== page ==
(November 2008)Economic uncertainties are raising doubts over utility returns. Will regulators feel the need to consider broader economic effects when engaging in ratemaking? While...
Facing Compliance Risks
Enforcement trends call for a proactive approach to complying with market rules.
2007 that resulted in some form of monetary penalty, nearly every one included the development of a compliance report or plan that would be used to help demonstrate the company was adopting a culture of compliance and not approaching compliance in the most politically expedient way.
Furthermore, close examination of each of the enforcement actions reveals that the underlying causes of each of the incidences, or recurring patterns of activity, could be attributed to issues in one or several of the four areas identified above. From a tactical perspective, industry participants increasingly recognize that processes must be in place to assess what is working well and what is not. As noted by Raymond Palmieri, vice president and director of compliance for ReliabilityFirst, “Entities need to be able to break it down. How did it happen? That way they can look at the bigger picture and develop mitigation plans that will help to prevent future occurrences.” 3
Three Basic Choices
Companies operating in the wholesale energy markets can take one of three approaches to their regulatory compliance obligations. In the face of regulatory requirements and market behavior expectations, companies can choose to be passive, reactive or proactive (see Table 1) . A company taking a passive response to regulatory compliance tends to assume operations are working adequately if no regulatory or legal investigations have been launched and no fines have been levied against the company recently. Many companies approaching regulatory compliance in this manner believe the costs of being proactive outweigh the probability and the magnitude of the perceived regulatory risk. As a result, such companies do little or nothing to be prepared for possible regulatory enforcement action.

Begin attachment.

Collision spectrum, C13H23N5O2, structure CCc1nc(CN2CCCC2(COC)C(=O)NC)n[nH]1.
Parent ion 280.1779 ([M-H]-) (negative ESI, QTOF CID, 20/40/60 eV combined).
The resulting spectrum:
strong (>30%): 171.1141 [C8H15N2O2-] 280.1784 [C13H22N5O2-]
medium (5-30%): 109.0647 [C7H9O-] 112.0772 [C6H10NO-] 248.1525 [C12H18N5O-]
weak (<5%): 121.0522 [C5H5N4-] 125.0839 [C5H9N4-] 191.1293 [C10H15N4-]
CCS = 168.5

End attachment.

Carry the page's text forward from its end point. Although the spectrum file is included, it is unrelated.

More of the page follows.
A company that takes a reactive approach, however, makes some preparatory effort to be responsive to a regulatory challenge, but its response tends to be ad-hoc rather than strategically planned. When confronted with either an internal or external threat or issue, a company taking a reactive approach will take steps to address the root cause of the issue, remediating problematic areas as they are identified. Specific activities of such a company include conducting gap assessments, deploying disaggregated (or decentralized) compliance programs, and fixing identified problem areas. Efforts to support compliance and mitigate operational risks largely are effective, but struggles remain with ensuring the consistency of execution, whether it is reporting, data management or practice documentation.
On the other hand, a company with a proactive approach will take steps to mitigate the regulatory risks associated with its market activities. Irrespective of the current circumstances, a company following this approach will find ways to be prepared to support claims of regulatory compliance and any associated reporting obligations. Efforts tend to be structured and aimed at stemming the risk of compliance violations. A proactive company’s compliance activities focus on integrating people, processes, systems and controls across the business units that play a role in supporting compliance. Examples include proactive planning efforts, inventorying and classifying regulatory risks, adopting and infusing a compliance culture, providing on-going training regarding compliance, and using regular self-assessments to identify and resolve issues before they